With summer in full swing, it's the perfect time to mix up your routine by taking your workout outside. After all, exercising outdoors may improve energy levels and decrease stress to a greater extent than working out inside. Does participating in physical activity in outdoor natural environments have a greater effect on physical and mental wellbeing than physical activity indoors? A systematic review. Thompson Coon J, Boddy K, Stein K. Environmental Science & Technology, 2011, Feb.;45(5):1520-5851. But if your habitat is more concrete jungle than bucolic park, don’t sweat it—there are plenty of benefits to exercising inside as well.
And there are other perks. Vitamin D—one of the fat-soluble vitamins essential to strong bones and a healthy immune system—can be attained via sun exposure. While much debate exists around the guidelines, some researchers suggest that five to 30 minutes of sun exposure between 10:00 a.m. and 3:00 p.m. at least twice a week is sufficient for vitamin D synthesis. Of course, this recommendation also comes with a caveat you already know: Always wear sunscreen and cover up when possible.
Likewise, if you’re outside, you need to pay attention to the weather. Both extreme heat and cold can pose a variety of issues. If you’re sweating during the summer, it’s important to know the symptoms of dehydration and heat exhaustion. In the winter, experts advise you dress in multiple layers to stay warm and get familiar with the early signs of frostbite and hypothermia.
Taking It Inside
If you live in an area prone to air pollution (looking at you, L.A.), you may be better off working out indoors. Pollution and other environmental factors can also trigger respiratory problems like allergies and asthma.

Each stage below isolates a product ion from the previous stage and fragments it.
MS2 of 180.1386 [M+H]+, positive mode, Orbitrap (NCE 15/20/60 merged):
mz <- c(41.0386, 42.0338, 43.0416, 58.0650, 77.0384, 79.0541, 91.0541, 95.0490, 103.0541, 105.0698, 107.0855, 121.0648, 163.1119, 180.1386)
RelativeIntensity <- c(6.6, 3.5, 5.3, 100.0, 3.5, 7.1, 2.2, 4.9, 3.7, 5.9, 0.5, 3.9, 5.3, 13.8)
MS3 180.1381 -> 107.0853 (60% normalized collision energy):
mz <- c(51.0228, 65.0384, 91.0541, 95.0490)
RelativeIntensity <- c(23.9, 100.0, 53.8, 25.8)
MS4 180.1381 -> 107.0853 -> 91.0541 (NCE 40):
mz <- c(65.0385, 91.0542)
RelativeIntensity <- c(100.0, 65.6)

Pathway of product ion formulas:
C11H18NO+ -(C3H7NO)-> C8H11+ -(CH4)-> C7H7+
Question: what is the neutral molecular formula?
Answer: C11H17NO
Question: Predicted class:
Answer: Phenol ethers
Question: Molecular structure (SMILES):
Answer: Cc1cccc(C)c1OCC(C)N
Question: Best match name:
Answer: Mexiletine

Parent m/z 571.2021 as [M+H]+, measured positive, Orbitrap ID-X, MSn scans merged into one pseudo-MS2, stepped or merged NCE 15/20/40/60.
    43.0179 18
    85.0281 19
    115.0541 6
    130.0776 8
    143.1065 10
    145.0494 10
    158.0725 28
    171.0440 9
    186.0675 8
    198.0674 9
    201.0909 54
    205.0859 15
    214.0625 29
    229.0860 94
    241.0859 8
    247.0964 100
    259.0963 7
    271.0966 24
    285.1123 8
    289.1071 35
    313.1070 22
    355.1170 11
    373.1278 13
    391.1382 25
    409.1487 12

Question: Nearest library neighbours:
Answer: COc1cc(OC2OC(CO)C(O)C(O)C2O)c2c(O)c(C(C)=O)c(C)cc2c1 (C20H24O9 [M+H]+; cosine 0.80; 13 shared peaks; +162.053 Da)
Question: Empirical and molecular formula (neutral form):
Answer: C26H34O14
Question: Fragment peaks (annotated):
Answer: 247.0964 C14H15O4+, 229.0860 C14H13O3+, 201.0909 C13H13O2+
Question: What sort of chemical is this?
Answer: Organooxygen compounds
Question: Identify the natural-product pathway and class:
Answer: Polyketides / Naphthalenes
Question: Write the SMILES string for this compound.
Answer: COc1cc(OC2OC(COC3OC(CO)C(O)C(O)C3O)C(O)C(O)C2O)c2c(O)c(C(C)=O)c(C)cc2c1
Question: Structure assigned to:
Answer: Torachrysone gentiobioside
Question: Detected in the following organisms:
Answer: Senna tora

Heading to the gym may also be a better option for those who need extra motivation to make their workout happen. One study found that people who work out with a partner are generally more motivated than solo exercisers. Two-player partnered exergame for obesity prevention: using discrepancy in players' abilities as a strategy to motivate physical activity. Feltz DL, Irwin B, Kerr N. Journal of Diabetes Science and Technology, 2012, Jul.;6(4):1932-2968.
In addition to the social environment offered at gyms, experts say that group workouts led by a certified instructor also ensure participants get a safe and effective workout, learn proper cues, and stay accountable—there's no skipping those hellish burpees you usually "forget" to do. Plus, you can continually try new, innovative workouts that you may not be able to do on your own.
And let’s face it, gyms have advantages no study needs to prove. Those hot, steamy showers, saunas, pools, and even spas can make any exercise experience feel a lot more luxe.
The Best of Both Worlds
In the end, you don’t have to choose just one. Some workout groups exist entirely outdoors, while lots of gyms offer seasonal classes outside.
As the line between indoor and outdoor exercise continues to blur, what’s becoming clear is that mixing up indoor and outdoor sessions is a great way to keep exercise exciting and, most importantly, fun.
Originally published in June 2011. Updated in June 2015.